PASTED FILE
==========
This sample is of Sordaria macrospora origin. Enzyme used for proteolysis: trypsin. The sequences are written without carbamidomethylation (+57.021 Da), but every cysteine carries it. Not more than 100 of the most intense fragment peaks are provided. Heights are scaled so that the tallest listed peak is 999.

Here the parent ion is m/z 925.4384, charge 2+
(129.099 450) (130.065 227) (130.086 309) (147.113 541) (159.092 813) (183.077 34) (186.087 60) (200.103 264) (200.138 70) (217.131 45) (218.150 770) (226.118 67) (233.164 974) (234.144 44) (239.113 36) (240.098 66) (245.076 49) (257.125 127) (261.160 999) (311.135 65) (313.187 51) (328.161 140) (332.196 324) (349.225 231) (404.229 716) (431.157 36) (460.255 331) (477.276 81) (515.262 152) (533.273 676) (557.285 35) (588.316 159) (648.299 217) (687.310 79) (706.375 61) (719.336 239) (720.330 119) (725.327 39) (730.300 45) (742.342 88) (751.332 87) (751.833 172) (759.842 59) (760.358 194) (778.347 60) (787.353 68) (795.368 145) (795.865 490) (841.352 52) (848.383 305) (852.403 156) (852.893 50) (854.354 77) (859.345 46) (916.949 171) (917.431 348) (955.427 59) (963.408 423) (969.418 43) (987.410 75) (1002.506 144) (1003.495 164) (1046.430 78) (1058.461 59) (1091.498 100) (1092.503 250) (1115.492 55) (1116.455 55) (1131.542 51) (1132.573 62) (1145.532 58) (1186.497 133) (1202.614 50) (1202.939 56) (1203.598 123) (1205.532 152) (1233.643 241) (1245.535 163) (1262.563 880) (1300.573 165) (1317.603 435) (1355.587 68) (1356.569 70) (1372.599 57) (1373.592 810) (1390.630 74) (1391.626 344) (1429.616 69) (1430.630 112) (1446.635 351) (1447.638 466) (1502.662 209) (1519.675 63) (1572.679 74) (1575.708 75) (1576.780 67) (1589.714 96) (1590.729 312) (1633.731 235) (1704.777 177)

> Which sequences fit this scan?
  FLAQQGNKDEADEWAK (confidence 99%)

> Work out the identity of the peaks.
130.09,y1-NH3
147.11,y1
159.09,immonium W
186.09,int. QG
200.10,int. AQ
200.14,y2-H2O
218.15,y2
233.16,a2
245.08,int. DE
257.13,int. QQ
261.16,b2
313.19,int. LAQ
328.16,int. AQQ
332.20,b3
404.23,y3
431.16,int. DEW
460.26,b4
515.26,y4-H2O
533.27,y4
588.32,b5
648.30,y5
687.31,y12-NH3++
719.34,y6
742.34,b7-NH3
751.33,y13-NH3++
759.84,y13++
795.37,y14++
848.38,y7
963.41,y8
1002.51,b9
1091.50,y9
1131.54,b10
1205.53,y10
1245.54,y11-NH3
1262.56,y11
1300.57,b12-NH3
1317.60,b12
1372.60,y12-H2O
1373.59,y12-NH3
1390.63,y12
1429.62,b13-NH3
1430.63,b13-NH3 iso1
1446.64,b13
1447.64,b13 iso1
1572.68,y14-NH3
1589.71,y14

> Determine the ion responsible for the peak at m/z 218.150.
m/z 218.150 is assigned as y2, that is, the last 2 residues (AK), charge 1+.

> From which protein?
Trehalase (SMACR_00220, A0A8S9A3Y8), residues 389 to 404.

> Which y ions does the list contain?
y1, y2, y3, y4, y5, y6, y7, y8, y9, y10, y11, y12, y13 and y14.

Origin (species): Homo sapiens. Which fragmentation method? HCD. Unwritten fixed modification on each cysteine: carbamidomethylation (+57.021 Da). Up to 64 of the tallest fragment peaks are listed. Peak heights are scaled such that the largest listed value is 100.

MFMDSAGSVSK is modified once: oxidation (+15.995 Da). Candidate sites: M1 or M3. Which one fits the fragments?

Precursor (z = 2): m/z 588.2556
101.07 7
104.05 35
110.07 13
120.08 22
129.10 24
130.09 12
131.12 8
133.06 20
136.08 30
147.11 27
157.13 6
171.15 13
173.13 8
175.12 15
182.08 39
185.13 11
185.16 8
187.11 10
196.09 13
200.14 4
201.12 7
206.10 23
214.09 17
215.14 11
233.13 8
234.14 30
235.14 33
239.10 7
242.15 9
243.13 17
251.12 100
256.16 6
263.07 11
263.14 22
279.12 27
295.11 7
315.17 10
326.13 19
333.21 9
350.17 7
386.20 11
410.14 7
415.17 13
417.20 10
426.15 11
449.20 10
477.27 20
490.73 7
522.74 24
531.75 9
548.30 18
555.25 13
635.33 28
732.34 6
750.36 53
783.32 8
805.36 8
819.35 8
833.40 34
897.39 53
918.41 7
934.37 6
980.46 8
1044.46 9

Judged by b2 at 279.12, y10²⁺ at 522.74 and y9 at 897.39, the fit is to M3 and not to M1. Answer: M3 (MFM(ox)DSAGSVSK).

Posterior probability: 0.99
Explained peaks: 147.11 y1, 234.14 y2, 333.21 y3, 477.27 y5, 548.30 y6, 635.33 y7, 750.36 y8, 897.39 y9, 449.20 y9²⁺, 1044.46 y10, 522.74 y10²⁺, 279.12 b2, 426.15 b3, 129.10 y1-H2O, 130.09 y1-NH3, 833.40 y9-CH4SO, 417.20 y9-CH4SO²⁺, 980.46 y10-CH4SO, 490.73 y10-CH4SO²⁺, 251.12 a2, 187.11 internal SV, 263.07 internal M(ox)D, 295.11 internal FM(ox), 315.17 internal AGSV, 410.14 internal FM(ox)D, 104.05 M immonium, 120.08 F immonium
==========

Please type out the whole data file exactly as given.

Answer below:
This sample is of Sordaria macrospora origin. Enzyme used for proteolysis: trypsin. The sequences are written without carbamidomethylation (+57.021 Da), but every cysteine carries it. Not more than 100 of the most intense fragment peaks are provided. Heights are scaled so that the tallest listed peak is 999.

Here the parent ion is m/z 925.4384, charge 2+
(129.099 450) (130.065 227) (130.086 309) (147.113 541) (159.092 813) (183.077 34) (186.087 60) (200.103 264) (200.138 70) (217.131 45) (218.150 770) (226.118 67) (233.164 974) (234.144 44) (239.113 36) (240.098 66) (245.076 49) (257.125 127) (261.160 999) (311.135 65) (313.187 51) (328.161 140) (332.196 324) (349.225 231) (404.229 716) (431.157 36) (460.255 331) (477.276 81) (515.262 152) (533.273 676) (557.285 35) (588.316 159) (648.299 217) (687.310 79) (706.375 61) (719.336 239) (720.330 119) (725.327 39) (730.300 45) (742.342 88) (751.332 87) (751.833 172) (759.842 59) (760.358 194) (778.347 60) (787.353 68) (795.368 145) (795.865 490) (841.352 52) (848.383 305) (852.403 156) (852.893 50) (854.354 77) (859.345 46) (916.949 171) (917.431 348) (955.427 59) (963.408 423) (969.418 43) (987.410 75) (1002.506 144) (1003.495 164) (1046.430 78) (1058.461 59) (1091.498 100) (1092.503 250) (1115.492 55) (1116.455 55) (1131.542 51) (1132.573 62) (1145.532 58) (1186.497 133) (1202.614 50) (1202.939 56) (1203.598 123) (1205.532 152) (1233.643 241) (1245.535 163) (1262.563 880) (1300.573 165) (1317.603 435) (1355.587 68) (1356.569 70) (1372.599 57) (1373.592 810) (1390.630 74) (1391.626 344) (1429.616 69) (1430.630 112) (1446.635 351) (1447.638 466) (1502.662 209) (1519.675 63) (1572.679 74) (1575.708 75) (1576.780 67) (1589.714 96) (1590.729 312) (1633.731 235) (1704.777 177)

> Which sequences fit this scan?
  FLAQQGNKDEADEWAK (confidence 99%)

> Work out the identity of the peaks.
130.09,y1-NH3
147.11,y1
159.09,immonium W
186.09,int. QG
200.10,int. AQ
200.14,y2-H2O
218.15,y2
233.16,a2
245.08,int. DE
257.13,int. QQ
261.16,b2
313.19,int. LAQ
328.16,int. AQQ
332.20,b3
404.23,y3
431.16,int. DEW
460.26,b4
515.26,y4-H2O
533.27,y4
588.32,b5
648.30,y5
687.31,y12-NH3++
719.34,y6
742.34,b7-NH3
751.33,y13-NH3++
759.84,y13++
795.37,y14++
848.38,y7
963.41,y8
1002.51,b9
1091.50,y9
1131.54,b10
1205.53,y10
1245.54,y11-NH3
1262.56,y11
1300.57,b12-NH3
1317.60,b12
1372.60,y12-H2O
1373.59,y12-NH3
1390.63,y12
1429.62,b13-NH3
1430.63,b13-NH3 iso1
1446.64,b13
1447.64,b13 iso1
1572.68,y14-NH3
1589.71,y14

> Determine the ion responsible for the peak at m/z 218.150.
m/z 218.150 is assigned as y2, that is, the last 2 residues (AK), charge 1+.

> From which protein?
Trehalase (SMACR_00220, A0A8S9A3Y8), residues 389 to 404.

> Which y ions does the list contain?
y1, y2, y3, y4, y5, y6, y7, y8, y9, y10, y11, y12, y13 and y14.

Origin (species): Homo sapiens. Which fragmentation method? HCD. Unwritten fixed modification on each cysteine: carbamidomethylation (+57.021 Da). Up to 64 of the tallest fragment peaks are listed. Peak heights are scaled such that the largest listed value is 100.

MFMDSAGSVSK is modified once: oxidation (+15.995 Da). Candidate sites: M1 or M3. Which one fits the fragments?

Precursor (z = 2): m/z 588.2556
101.07 7
104.05 35
110.07 13
120.08 22
129.10 24
130.09 12
131.12 8
133.06 20
136.08 30
147.11 27
157.13 6
171.15 13
173.13 8
175.12 15
182.08 39
185.13 11
185.16 8
187.11 10
196.09 13
200.14 4
201.12 7
206.10 23
214.09 17
215.14 11
233.13 8
234.14 30
235.14 33
239.10 7
242.15 9
243.13 17
251.12 100
256.16 6
263.07 11
263.14 22
279.12 27
295.11 7
315.17 10
326.13 19
333.21 9
350.17 7
386.20 11
410.14 7
415.17 13
417.20 10
426.15 11
449.20 10
477.27 20
490.73 7
522.74 24
531.75 9
548.30 18
555.25 13
635.33 28
732.34 6
750.36 53
783.32 8
805.36 8
819.35 8
833.40 34
897.39 53
918.41 7
934.37 6
980.46 8
1044.46 9

Judged by b2 at 279.12, y10²⁺ at 522.74 and y9 at 897.39, the fit is to M3 and not to M1. Answer: M3 (MFM(ox)DSAGSVSK).

Posterior probability: 0.99
Explained peaks: 147.11 y1, 234.14 y2, 333.21 y3, 477.27 y5, 548.30 y6, 635.33 y7, 750.36 y8, 897.39 y9, 449.20 y9²⁺, 1044.46 y10, 522.74 y10²⁺, 279.12 b2, 426.15 b3, 129.10 y1-H2O, 130.09 y1-NH3, 833.40 y9-CH4SO, 417.20 y9-CH4SO²⁺, 980.46 y10-CH4SO, 490.73 y10-CH4SO²⁺, 251.12 a2, 187.11 internal SV, 263.07 internal M(ox)D, 295.11 internal FM(ox), 315.17 internal AGSV, 410.14 internal FM(ox)D, 104.05 M immonium, 120.08 F immonium